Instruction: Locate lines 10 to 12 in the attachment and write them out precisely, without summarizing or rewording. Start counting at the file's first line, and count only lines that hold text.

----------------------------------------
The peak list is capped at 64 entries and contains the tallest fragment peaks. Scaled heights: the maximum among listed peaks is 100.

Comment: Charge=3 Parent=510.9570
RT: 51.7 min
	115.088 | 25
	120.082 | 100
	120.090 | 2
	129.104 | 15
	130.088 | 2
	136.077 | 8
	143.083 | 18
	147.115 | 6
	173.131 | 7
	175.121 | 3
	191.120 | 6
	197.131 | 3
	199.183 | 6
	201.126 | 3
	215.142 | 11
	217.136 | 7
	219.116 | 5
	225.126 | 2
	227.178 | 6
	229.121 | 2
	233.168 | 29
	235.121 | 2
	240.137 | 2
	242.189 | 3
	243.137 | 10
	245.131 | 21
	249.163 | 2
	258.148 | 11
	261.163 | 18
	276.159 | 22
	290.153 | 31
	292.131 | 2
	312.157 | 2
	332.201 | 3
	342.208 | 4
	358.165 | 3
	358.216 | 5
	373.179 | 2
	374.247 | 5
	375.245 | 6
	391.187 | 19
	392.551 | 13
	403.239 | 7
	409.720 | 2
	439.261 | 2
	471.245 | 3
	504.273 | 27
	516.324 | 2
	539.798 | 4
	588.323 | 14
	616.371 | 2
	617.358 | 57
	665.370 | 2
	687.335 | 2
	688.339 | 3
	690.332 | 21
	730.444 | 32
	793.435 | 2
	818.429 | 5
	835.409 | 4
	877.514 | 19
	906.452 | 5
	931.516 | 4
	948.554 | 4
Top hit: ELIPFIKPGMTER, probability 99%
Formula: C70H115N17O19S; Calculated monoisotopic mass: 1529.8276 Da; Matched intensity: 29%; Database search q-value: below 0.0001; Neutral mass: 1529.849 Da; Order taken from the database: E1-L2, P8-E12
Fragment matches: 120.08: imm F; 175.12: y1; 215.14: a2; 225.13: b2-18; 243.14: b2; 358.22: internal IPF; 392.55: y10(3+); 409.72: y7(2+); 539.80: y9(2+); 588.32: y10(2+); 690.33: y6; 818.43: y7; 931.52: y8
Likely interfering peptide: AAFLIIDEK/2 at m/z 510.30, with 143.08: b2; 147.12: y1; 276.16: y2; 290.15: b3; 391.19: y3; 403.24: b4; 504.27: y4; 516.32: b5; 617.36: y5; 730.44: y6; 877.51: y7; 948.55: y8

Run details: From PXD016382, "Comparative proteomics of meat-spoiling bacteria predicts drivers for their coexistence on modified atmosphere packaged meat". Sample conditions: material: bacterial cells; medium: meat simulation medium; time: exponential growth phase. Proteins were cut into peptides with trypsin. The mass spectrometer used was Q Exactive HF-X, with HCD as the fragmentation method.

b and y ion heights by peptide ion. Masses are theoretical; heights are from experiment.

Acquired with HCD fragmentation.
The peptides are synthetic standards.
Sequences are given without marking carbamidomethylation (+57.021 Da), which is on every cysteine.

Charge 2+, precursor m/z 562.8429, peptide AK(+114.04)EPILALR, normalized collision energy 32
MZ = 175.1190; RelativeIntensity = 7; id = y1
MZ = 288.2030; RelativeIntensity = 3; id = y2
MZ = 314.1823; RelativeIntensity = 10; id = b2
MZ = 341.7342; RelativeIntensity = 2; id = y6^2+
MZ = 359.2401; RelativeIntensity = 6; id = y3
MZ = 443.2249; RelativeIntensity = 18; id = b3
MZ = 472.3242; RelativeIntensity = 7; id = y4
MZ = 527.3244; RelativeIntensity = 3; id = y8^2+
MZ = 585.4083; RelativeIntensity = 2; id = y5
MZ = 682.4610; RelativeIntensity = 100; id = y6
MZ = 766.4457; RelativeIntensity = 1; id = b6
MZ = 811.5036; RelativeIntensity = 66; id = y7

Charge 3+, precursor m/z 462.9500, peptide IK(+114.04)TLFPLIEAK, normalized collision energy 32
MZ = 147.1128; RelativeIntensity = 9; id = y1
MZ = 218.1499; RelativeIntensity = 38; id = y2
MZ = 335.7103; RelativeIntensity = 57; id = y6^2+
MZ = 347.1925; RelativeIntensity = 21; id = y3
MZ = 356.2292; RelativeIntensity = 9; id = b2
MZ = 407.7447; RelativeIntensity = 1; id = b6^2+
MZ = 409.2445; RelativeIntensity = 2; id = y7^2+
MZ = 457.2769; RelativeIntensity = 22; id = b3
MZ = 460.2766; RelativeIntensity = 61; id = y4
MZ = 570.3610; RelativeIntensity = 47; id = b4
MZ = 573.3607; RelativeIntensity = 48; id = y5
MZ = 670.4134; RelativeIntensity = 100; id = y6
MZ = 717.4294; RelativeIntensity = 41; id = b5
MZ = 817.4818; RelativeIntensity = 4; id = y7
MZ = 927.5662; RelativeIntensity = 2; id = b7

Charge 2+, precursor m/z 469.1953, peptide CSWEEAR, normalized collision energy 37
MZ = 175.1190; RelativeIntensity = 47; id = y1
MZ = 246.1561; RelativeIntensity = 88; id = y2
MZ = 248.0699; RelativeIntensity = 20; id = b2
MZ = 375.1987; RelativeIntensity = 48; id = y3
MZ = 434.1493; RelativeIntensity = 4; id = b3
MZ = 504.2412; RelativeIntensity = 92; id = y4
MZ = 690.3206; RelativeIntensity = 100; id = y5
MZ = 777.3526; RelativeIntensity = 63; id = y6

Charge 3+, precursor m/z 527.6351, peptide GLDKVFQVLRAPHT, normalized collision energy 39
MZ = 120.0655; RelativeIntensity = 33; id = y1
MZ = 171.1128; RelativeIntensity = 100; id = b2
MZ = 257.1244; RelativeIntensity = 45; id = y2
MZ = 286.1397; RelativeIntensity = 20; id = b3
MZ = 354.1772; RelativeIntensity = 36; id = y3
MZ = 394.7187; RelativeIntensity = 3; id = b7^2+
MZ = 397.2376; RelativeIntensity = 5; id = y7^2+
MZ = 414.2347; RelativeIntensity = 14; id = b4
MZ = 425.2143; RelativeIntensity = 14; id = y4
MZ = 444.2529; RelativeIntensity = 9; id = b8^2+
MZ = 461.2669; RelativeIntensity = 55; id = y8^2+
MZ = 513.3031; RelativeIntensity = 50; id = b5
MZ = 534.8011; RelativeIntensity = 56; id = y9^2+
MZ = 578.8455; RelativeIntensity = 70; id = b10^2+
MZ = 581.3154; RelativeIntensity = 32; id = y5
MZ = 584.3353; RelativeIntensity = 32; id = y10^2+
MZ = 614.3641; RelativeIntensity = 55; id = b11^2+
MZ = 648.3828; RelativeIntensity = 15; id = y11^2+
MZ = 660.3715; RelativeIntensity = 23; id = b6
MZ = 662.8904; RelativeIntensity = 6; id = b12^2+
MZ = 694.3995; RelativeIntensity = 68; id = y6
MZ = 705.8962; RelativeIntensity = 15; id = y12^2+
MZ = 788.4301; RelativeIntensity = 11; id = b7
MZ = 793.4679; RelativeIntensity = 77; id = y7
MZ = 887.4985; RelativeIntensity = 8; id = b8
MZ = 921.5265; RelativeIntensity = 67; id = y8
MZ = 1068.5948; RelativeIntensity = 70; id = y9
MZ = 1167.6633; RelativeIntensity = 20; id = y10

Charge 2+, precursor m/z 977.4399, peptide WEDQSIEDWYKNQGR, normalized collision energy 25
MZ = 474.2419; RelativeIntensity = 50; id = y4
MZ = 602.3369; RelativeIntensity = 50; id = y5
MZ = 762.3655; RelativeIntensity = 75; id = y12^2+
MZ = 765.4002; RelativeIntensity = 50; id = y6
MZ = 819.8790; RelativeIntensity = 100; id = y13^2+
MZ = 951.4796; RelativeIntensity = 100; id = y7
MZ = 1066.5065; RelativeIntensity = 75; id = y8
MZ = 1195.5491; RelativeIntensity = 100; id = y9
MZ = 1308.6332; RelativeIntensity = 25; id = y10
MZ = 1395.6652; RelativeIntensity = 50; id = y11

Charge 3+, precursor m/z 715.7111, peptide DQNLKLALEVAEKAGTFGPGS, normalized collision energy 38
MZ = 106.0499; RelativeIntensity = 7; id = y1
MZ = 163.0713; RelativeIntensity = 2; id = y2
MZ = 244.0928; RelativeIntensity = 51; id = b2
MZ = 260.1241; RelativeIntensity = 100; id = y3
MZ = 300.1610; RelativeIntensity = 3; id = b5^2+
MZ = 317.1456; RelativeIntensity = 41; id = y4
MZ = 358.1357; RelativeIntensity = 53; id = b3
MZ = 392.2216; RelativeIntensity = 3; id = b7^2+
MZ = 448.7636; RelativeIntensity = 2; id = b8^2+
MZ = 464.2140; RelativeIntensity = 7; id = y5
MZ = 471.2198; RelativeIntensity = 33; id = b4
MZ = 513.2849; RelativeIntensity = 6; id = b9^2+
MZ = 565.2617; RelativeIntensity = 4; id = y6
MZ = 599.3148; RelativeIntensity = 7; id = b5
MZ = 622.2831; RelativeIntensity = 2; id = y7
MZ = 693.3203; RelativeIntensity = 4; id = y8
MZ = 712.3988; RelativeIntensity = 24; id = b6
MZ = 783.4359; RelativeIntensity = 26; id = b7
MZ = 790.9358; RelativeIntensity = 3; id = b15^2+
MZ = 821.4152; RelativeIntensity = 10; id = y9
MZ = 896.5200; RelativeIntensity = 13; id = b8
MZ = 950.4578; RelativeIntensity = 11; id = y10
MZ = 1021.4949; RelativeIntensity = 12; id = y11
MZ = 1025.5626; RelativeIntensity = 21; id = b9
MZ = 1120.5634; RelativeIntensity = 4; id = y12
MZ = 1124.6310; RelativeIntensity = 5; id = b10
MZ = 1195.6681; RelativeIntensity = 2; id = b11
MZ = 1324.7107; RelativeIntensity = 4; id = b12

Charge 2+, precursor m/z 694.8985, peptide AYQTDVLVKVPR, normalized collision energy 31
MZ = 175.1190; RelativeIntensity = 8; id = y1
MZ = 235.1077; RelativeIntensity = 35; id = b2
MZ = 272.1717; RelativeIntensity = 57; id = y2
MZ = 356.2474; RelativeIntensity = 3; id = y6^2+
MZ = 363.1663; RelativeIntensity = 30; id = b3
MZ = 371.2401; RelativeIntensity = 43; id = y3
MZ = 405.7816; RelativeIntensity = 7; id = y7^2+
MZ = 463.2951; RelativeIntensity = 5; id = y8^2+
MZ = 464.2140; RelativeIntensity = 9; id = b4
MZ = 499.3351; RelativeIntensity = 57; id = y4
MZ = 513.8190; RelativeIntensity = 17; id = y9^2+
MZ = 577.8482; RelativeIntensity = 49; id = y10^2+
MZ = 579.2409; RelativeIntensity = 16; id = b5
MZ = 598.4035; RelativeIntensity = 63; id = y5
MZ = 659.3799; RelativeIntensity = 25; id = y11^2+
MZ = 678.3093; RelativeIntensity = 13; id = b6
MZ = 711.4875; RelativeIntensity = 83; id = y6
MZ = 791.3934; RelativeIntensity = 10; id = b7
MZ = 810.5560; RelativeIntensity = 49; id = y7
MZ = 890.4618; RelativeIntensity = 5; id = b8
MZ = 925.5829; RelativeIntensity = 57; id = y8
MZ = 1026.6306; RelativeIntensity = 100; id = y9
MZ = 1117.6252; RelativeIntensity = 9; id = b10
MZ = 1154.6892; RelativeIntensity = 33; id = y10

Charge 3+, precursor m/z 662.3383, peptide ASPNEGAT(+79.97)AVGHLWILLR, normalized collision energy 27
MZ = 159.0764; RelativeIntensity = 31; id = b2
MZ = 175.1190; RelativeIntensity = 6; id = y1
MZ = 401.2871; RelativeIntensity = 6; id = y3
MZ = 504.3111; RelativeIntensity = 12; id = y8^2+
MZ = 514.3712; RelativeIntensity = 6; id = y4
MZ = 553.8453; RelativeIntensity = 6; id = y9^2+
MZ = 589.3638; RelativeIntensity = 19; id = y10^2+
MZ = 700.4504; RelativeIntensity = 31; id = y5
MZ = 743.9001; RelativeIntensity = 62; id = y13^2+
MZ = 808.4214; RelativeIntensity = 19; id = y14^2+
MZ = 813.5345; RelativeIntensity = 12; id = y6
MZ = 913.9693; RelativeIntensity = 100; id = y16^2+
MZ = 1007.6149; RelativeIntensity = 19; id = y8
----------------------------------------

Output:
	143.083 | 18
	147.115 | 6
	173.131 | 7